(UPDATE 10/1/09 : Boyce has posted a small write-up of this event as well, with links to this entry.)
Back in mid-July, Jim Boyce aka Beijing Boyce graciously hosted a beer tasting led and supplied by yours truly. It was a broad sampling of beers within what can be called the “pale ale family”. Nearly half of them are actually available in China, while the rest were personally brought back from the US for the purposes of tasting events like this.
The goal was to introduce people to the range and diversity within just one branch in the grand family of beer, even amongst those that are available in Beijing. As a side-benefit, Jim also provided both a sharp cheddar cheese and a blue cheese, to help me offer a glimpse into some of the food pairing potential of these beers.
Besides Boyce and myself, attending were beer enthusiast Shannon Roy (a “software/investment guy” by day) and chef Zach Lewison of Beijing’s Union Bar and Grill.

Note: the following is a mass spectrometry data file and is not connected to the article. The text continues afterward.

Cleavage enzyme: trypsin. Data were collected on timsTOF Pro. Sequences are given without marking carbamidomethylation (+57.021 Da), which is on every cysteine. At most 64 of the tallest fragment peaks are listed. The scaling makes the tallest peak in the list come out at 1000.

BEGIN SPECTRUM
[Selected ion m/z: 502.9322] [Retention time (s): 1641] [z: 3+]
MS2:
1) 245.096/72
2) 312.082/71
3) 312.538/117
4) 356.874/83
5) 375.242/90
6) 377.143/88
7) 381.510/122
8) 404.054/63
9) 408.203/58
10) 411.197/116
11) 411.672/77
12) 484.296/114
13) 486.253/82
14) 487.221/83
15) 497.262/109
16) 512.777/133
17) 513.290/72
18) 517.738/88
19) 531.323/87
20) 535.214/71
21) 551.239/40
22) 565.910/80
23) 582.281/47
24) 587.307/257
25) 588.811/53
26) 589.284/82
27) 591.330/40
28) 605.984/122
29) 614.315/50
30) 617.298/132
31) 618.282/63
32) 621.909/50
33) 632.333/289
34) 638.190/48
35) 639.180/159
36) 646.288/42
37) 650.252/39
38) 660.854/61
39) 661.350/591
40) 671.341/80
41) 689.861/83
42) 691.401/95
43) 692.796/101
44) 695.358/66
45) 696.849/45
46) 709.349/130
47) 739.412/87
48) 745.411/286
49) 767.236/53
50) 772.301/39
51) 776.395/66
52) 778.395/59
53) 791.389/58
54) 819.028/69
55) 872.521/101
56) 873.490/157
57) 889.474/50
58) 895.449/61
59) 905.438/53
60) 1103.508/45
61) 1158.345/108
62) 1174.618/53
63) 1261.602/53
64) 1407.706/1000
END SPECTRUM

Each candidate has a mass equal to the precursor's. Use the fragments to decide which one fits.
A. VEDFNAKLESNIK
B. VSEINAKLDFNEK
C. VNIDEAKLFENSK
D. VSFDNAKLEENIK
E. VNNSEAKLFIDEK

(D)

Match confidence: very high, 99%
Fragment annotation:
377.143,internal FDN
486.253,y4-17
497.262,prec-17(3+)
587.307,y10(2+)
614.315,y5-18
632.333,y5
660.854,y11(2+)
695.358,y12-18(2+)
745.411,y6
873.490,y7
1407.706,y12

First, a clarification about the name “pale ale”. If you compare them to the golden yellow or blonde lagers which most people are familiar with, these beers aren’t very “pale” at all. The term was originally used by the British to distinguish from darker beers like porters and stouts. Prior to the late 18th century, almost all beers were dark. The barley malt was dried and roasted using smoky wood fires. It wasn’t until kilns fueled by coke (a refined material derived from coal) could provide more controlled temperatures and smokeless heat.
Now onto the beers…
I started off with Greene King IPA (from the UK, available in Beijing). Strictly speaking, this is not a genuine IPA (India Pale Ale), which should be higher in alcohol content and hoppier. It is a curious result of the UK practice of taxing beer according to its alcoholic strength. Although historically IPA’s were 6-7% ABV or higher, this peculiarity in English law gradually led the term “IPA” to just mean another version of what is more properly called an “ordinary session bitter”, essentially a sub-style of pale ale. Such beers are meant for drinking the whole night long (a “session”) without getting you intoxicated after just two pints. As such, they are easy drinking and not too heavy, but with enough hops to balance the sweet malt character with a refreshing bitterness. Greene King “IPA” clocks in at just 3.6% ABV.